A youtube film critic Lindsay Ellis has been doing a three part video essay on the Hobbit triology. The third and final part is focussed largely on the labour disputes that took place in the autumn of 2010 early on the film projects production. The dispute was sparked over long term grievances by workers in the New Zealand film industry over disparities in pay and conditions that were available to workers in the same fields in other nations, including those working on the same film. The dispute was lead by the New Zealand Actors Equity (NZAE) the Union for New Zealand actors which has close ties to the Australian actors union.
The response by the films financial backers, mainly Warner Brothers was to threaten to pull out and make the films and other future film deals elsewhere. Ultimately the events would end with the government of New Zealand meeting with Warner Brothers executives and agreeing to pass a new law covering the film and television industries restricting the legal rights and protections of workers within them. The Employment Relations (Film Production Work) Amendment, commonly known as the Hobbit Law, reclassified many workers in the film industry as independant contractors. The government also gave Warner Brothers a 15 million dollar (USD) subsidy and use an Urgency mechanism to make the Amendment binding as soon as it was possible.
The first and second parts of the series are mostly concerned with accuracy to the book and decisions made when filming, but do cover the rather complex issue of which studio owned what, and how much influence they have via control of funding. So its worth watching for more background.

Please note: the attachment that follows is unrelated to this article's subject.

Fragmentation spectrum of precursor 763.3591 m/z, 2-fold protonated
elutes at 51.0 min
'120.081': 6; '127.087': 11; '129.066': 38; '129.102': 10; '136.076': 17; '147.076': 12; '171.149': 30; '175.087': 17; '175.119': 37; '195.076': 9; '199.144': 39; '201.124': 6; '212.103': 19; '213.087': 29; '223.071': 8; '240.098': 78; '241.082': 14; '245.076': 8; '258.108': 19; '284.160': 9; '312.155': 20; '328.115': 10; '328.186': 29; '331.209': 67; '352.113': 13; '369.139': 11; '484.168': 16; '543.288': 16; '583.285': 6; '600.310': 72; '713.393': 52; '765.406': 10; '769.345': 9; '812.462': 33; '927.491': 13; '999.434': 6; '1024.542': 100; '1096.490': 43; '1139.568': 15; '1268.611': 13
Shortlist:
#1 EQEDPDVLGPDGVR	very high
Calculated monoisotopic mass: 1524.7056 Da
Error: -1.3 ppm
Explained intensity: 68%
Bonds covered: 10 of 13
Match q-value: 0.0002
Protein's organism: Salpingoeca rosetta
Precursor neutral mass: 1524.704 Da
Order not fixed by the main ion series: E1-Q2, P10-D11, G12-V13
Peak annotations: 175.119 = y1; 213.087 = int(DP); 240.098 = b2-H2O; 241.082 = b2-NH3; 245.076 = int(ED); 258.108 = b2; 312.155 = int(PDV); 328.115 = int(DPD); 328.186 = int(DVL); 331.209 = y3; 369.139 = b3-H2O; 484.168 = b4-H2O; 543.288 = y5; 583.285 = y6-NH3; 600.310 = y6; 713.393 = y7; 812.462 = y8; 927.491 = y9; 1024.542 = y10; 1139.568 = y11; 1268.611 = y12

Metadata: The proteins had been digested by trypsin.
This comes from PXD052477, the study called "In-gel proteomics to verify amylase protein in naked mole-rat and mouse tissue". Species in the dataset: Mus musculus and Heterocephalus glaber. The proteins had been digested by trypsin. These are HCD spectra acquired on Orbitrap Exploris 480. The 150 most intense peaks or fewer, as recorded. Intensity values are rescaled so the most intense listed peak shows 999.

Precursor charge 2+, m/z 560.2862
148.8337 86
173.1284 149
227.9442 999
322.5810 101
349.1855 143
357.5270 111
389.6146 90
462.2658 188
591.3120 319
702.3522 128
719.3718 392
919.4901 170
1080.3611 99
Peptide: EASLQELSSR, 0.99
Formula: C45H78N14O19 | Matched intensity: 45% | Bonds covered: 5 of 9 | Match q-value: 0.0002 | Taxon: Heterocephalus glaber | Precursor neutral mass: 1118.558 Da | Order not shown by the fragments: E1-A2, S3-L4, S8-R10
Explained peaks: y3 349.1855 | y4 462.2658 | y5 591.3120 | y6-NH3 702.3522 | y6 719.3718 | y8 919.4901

In addition I found a report on the labour law - Voiceless Actors? The Hobbit Affair and the Future of Unions- and its effects on the New Zealand film industry, and have attached it as a PDF. It was written in the aftermath of the dispute and the passing of the amendment, which is why it refers to the Hobbit as a two film deal rather than three.
" When the production of The Hobbit was being developed the local actors’ union, New Zealand Actors Equity (NZAE), expressed dissatisfaction with the terms offered and so approached international actors’ unions for support. This led to the International Federation of Actors (FIA) instructing its members and affiliate unions not to work on the project until collective negotiation of terms and conditions had occurred with Media Entertainment and Arts Alliance (MEAA), which incorporated NZAE. These tactics were rejected by Jackson, who claimed they would ruin the New Zealand film industry. Jackson argued that the Commerce Act prevented his company from negotiating collectively with potential staff since they were contractors and not employees. This view was later supported by the New Zealand Government but disputed by the unions"